Meanwhile, Prince Henry (Dougray Scott) is proving to be a problem for the King and Queen of France (Timothy West and Judy Parfitt). He is not interested in marrying anyone, nor does he want to succeed his father, and he has apparently made a habit of escaping the palace to evade his duties.

During one of these escapes Henry runs into Danielle. In her efforts to prevent him from stealing a horse she pelts him with apples until she realizes she’s been bombarding the future King of France with fruit. She – or perhaps just the apple hitting him on the forehead – makes an impression on him. Immediately after, Henry meets Leonardo DaVinci (Patrick Godfrey), who has been invited to the Royal Court of France to be honored for his work as an artist. (“Michaelangelo is trapped under a roof in Rome. I am merely second choice.”)

Upon Henry’s return to the palace, the exasperated King sets him an ultimatum: find another woman to marry, but do so before the ball honoring Signore DaVinci; if not the ball will also mark the announcement of Henry’s engagement to the Spanish princess.

It is not long before Henry and Danielle meet again, this time at court where Danielle appears disguised as a noblewoman. Henry has no idea this is the servant he met earlier, but is visibly intrigued by her passionately quoting Thomas More at him and he wants to learn more.

Rumours of Henry’s affections for a mysterious stranger abound, and Rodmilla eventually puts two and two together. On the day before the ball, she misinforms the Queen of France that Danielle is engaged to be married and then proceeds to lock Danielle in the cellar to ensure she does not attend the ball. Henry learns of Danielle’s “engagement” from his mother, resigns himself to marrying the Spanish princess and tells his father to announce the match at the ball.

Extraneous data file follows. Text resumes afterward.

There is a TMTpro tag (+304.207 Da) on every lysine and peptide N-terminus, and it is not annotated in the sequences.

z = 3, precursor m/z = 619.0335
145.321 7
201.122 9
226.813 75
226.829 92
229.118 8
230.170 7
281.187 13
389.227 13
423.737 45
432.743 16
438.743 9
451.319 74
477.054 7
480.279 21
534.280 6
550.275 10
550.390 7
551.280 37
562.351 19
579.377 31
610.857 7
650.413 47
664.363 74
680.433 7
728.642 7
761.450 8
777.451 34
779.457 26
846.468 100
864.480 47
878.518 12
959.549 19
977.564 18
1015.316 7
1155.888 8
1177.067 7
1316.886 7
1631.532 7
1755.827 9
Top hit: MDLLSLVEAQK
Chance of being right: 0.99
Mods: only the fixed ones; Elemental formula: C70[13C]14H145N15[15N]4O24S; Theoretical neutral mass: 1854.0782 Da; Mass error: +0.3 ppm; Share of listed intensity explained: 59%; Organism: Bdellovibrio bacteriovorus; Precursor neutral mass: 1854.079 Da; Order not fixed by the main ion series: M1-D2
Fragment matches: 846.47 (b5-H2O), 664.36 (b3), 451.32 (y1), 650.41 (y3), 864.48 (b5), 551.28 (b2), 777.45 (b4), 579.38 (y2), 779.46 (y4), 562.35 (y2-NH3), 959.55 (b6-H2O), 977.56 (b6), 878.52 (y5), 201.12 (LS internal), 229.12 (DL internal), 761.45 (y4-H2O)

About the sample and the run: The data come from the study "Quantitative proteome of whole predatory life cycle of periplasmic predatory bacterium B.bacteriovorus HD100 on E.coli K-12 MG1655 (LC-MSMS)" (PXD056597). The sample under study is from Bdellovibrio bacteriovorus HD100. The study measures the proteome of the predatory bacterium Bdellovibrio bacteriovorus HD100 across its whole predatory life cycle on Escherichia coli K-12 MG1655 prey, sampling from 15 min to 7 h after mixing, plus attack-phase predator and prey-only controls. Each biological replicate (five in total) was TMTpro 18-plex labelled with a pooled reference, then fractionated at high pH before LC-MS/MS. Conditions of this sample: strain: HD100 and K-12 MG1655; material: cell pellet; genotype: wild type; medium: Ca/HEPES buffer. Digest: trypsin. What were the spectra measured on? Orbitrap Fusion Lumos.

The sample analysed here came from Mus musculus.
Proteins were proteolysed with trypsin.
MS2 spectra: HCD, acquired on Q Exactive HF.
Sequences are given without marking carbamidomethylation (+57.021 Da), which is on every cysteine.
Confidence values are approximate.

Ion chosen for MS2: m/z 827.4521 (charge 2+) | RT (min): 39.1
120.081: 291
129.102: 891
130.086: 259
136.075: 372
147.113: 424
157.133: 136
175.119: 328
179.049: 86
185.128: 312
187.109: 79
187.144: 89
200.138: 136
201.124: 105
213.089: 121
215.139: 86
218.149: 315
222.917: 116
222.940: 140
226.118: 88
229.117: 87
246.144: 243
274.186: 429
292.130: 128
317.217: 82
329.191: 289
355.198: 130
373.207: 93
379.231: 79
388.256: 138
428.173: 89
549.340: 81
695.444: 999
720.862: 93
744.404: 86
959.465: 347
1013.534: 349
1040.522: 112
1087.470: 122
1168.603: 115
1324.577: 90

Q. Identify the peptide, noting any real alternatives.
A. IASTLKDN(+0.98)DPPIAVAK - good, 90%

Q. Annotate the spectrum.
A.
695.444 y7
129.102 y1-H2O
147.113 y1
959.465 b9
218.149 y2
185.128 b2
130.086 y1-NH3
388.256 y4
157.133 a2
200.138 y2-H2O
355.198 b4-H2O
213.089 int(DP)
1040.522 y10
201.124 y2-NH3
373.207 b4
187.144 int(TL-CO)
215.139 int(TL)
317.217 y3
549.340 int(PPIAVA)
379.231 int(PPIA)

Leonardo DaVinci finds out about Danielle’s plight from Gustave (Lee Ingleby) and, assuming the role of fairy godmother, he is instrumental in getting Danielle to the ball after all by freeing her from the cellar.

Danielle arrives at the ball just in time to prevent the wedding announcement, but her happy ending is sabotaged by her stepmother who exposes her as a servant rather than a noblewoman. Henry, suddenly seeing that his love interest is in fact the same girl who knocked him off a stolen horse, does not respond well to the revelation and dismisses Danielle. She runs off, losing one of her glass slippers in the process. Leonardo DaVinci, arriving moments after this drama and expecting to see the couple happily united is instead confronted with a sulking, stubborn Henry, whom he quickly puts in his place.